# Parameterized Complexity

## Computational Complexity

Problem - Vertex cover:Instance - A graph G=(V,E), and a natural number kQuestion - Is there a set $W\subseteq V$, which $|W|\leqslant k$, such that for each edge $(i,j)\in E$ $$\{i,j\}\cap W\neq \varnothing$$
Problem - Independent set:Instance - A graph G=(V,E) and a natural number kQuestion - Is there a set $W\subseteq V$ with $|W|\geqslant k$, such that for each $i,j\in W$, we have $(i,j)\not\in E$

Note that, in any graph G, W is a VC iff V\W is an independent set

Similarities and differences

• Both problems are NP complete
• Both solvable by complete enumeration in $\mathcal{O}(n^k)$ time
• VC can be solved in $\mathcal{O}(2^kn)$ time
• No known $n^{o(k)}$ algorithm for IndSet
• IndSet is (probably) harder than VC

# A $\mathcal{O}(2^kn)$ algorithm for Vertex Cover

Each edge in G must be covered

Build a binary search tree of depth k as follows:

• Pick any edge $(x,y)$ and branch
• Left branch puts x in VC and removes it from G
• Right branch puts y in VC and removes it from G
• Recurse by choosing the next (any) edge on each branch

Note that:

• If G have VC with at most k elements the algorithm must find it in one of the branches of the search tree
• The tree has $\mathcal{O}(2^k)$ nodes, and $\mathcal{O}(n)$ work is done at each node, so $\mathcal{O}(2^kn)$ is optimal

# Parameterized problems and FPT

Parameterized problem:

• Input $I$ has distinguished integer $k$, called parameter
• We wish to express run time in terms of both $n=|I|$ and $k$
Fixed Parameter Tractable

A parameterized problem is fixed-parameter tractable if it can be solved in time $f(k)n^c$ where f is an arbitrary function depending only on k and c is a constant (independent of k)

• F can be arbitrarily bad
• Any problem in P is automatically FPT
• FPT is a robust complexity class

# How (not) to choose a parameter

• Many problems have a natural parameterization (size of required subset in a graph)
• Some have different parametrizations, for example SAT can be parameterized by:
• The number of variables
• The number of clauses
• Weight of assignment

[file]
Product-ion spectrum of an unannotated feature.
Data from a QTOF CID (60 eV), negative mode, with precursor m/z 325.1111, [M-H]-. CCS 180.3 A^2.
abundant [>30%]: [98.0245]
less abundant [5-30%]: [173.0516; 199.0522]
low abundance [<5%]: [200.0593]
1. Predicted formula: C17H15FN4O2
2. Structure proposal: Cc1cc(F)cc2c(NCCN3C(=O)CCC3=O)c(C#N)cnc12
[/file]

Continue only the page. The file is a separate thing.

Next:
• Many structural parameters arising from graphs associated with a clause-set
• If a problem X is FPT, then X with any fixed k must be in P

# Examples of FPT problems

• Finding a vertex cover of size k
• Finding a path of length k
• Finding k disjoint triangles
• Drawing graph on a plane with k edge crossings
• Finding disjoint paths that connect k pairs of vertices

# FPT algorithmic techniques

• Bounded search tree
• Kernelization
• Tree width
• Graph Minors
• Colour Coding
• Iterative compression

# Kernelization

Kernelization

A polynomial-time procedure that transforms instance $(I,k)$ into another instance $(I',k')$ - a kernel, such that

1. $(I,k)$ is a yes-instance iff $(I',k')$ is a yes-instance
2. $k'\leqslant k$
3. $|I'|\leqslant f(k)$ for some function f

If a problem X admits kernelization then it is FPT. The proof for this is that the size of $(I',k')$ depends only on k, not on n, so we can solve $(I',k')$ by brute force. This is shown by point 3.

## Kernelization for vertex cover

Exhaustively apply the following rules

• Rule 1: If v is an isolated vertex, $(G,k)\Rightarrow (G\backslash v,k)$ (doesn’t touch any edges so we don’t care)
• Rule 2: If $\operatorname{deg}(v)>k, (G,k)\Rightarrow (G\backslash v, k-1)$ (this vertex must be the cover)

Assume now neither rule can be applied

• If $|V|>k(k+1)$ then the answer is no - each vertex v has $\deg(v)\leqslant k$, and so k vertices can cover at most $k^2$ other vertices
• If $|V|\leqslant k(k+1)$ then we have a kernel

## Kernelization and FPT

Theorem

A parameterized problem is FPT iff it admits kernelization

Proof:

• We already know $\Leftarrow$ direction, need to prove $\Rightarrow$ direction
• Assume the problem as a $f(k)n^c$ algorithm
• If $f(k)\leqslant n$ when solve the problem in time $f(k)n^c\leqslant n^{c+1}$ and output yes or no instance
• If $n\leqslant f(k)$ then we have a kernel
• Size of the kernel is critical for the running time

# Parameterized reductions

Parameterized Reduction

A parameterized reduction from problem X to problem Y is a function $\phi$ such that

1. $\phi(I)$ is a yes-instance of Y iff I is a yes-instance of X
2. $\phi(I)$ can be computed in time $f(k)|I|^c$ where $k$ is the parameter of I
3. If k is the parameter f I and $k'$ is the parameter of $\phi(I)$ then $k'\leqslant g(k)$ for some function g

In this case, if Y is FPT, then so is X

# The class W[1]

Problem - Short acceptance:Instance - A non-deterministic TMM, input string x, and parameter kQuestion - Is there a computation of M that accepts x after at most k steps?
W[1]

All parameterized problems that admit a parameterized reduction to Short Acceptance

• Short acceptance is W[1]-complete by definition
• Independent set is inter-reducible with Short Acceptance so it is also W[1] complete (parameterized reductions in both directions)
• If independent set has a parameterized reduction to X, then X is W[1]-hard
• It is generally believed that $FPT\neq W[1]$, but is not proven
• Many problems are known to be W[1]-hard